Amman- 14 November 2019

Within Tamayouz Excellence Award, GJU's Students from the School of Architecture and Built Environment (SABE) at the German Jordanian University (GJU) won the Appreciation Award for two categories; the International Graduation Projects Award and Iraqi Graduation Projects Award.

Abdulqadir Qadri supervised by Eng. Leen Fakhouri won an Appreciation Award of the Category Iraqi Graduation Projects, where he designed ‘ Memory Park, Rethinking Madaba Archaeological Park’ to honor the historically significant region and play an active role in the city’s urban fabric and public space.

Qadri’s design attempts to negotiate with the current landscape and resolve the existing relationship between the current spaces and the environment, rather than impose an architectural intervention. The proposal is an open museum that works with the unused spaces between buildings, vegetation, and rooftops.

The Jury's Comments on Qadri's Project:

“This entry is very inspirational and transformative of a local area, and we commend its intent to regenerate an underused museum. The project responds very well to the social and physical context and addresses its connection to the surrounding context. The architecture is calm and restrained in keeping with the historic buildings surrounding the project and is sympathetic to the wider context.

“However, the project could benefit from more research and a clearly defined plan programme with technical realisation. And while the inside views are great, as this helps us understand the building, the exterior could be more exciting.”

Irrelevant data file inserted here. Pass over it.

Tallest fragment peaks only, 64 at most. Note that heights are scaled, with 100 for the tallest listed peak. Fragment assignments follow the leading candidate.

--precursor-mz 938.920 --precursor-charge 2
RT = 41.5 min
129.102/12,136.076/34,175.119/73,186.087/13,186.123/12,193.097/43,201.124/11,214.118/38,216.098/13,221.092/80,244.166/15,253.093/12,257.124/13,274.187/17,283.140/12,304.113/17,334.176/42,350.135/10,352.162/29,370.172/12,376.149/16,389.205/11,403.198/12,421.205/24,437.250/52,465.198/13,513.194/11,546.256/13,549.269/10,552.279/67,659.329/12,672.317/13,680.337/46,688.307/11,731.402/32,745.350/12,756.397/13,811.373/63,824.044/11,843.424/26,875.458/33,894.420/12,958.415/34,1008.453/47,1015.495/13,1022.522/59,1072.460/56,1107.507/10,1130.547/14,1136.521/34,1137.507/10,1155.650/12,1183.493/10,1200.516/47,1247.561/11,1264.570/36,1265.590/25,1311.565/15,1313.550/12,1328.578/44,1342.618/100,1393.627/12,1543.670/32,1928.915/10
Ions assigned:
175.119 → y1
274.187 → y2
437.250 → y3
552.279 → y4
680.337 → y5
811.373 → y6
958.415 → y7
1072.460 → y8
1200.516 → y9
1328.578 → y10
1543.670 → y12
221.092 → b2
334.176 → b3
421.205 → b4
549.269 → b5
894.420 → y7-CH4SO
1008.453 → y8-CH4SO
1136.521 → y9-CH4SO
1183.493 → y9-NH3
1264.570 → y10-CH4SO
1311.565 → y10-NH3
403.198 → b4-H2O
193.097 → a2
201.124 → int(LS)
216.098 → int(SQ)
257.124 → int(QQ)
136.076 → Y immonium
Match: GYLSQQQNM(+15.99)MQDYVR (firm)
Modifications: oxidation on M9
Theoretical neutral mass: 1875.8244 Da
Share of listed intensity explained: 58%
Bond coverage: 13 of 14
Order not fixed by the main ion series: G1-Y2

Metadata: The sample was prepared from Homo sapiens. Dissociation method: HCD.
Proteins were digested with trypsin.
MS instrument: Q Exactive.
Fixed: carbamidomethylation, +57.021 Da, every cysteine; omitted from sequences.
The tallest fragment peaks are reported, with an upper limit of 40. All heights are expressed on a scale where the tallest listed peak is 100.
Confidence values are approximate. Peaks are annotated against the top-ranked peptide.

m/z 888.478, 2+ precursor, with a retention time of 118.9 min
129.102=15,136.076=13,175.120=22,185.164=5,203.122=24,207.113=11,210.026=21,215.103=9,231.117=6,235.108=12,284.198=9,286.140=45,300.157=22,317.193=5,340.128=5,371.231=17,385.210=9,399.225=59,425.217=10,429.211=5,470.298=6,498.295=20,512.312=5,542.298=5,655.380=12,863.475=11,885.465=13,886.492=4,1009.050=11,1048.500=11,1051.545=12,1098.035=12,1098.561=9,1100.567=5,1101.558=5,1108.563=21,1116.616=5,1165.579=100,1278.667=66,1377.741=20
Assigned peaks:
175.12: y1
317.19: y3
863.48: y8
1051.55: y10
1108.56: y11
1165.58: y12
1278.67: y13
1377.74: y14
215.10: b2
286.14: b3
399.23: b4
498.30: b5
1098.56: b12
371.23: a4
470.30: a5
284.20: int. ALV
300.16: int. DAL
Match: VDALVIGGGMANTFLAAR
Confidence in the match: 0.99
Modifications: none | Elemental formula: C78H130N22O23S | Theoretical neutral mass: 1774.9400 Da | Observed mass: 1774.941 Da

Aqel Abueladas supervised by Mohammed Khaled won the Appreciation Award of Excellence in Graduation Projects on ‘Retracing Pella, Archaeological Research & Awareness Center’; he created a solution to protect Pella (located in the northern part of Jordan Valley) from vandalism and destruction as it awaits UNESCO World Heritage recognition. The project outlines an architectural intervention centered on an Archaeological & Awareness Center that serves archaeologists and gives the local community and site visitors the opportunity to learn more about the region’s history.


The Jury's Comments on Abueladas Project:

“This project features an interesting approach in its treatment of the building as an excavation. It is very elegant and offers respite from the heat and sun. The project also has a very mature approach to its intervention in the landscape, and avoids a visual competition with the adjacent archaeological excavations.

“Furthermore, the integration of the different courtyards is well-delivered, as they take into account the site’s topography, materials and colours. The hand-drawn sketches show the time spent researching the site and project before the proposal was drafted.  

“We would have liked to see how this building manages light and ventilation at such depth. Studies on how the negative volumes could explore daylight would have been interesting.”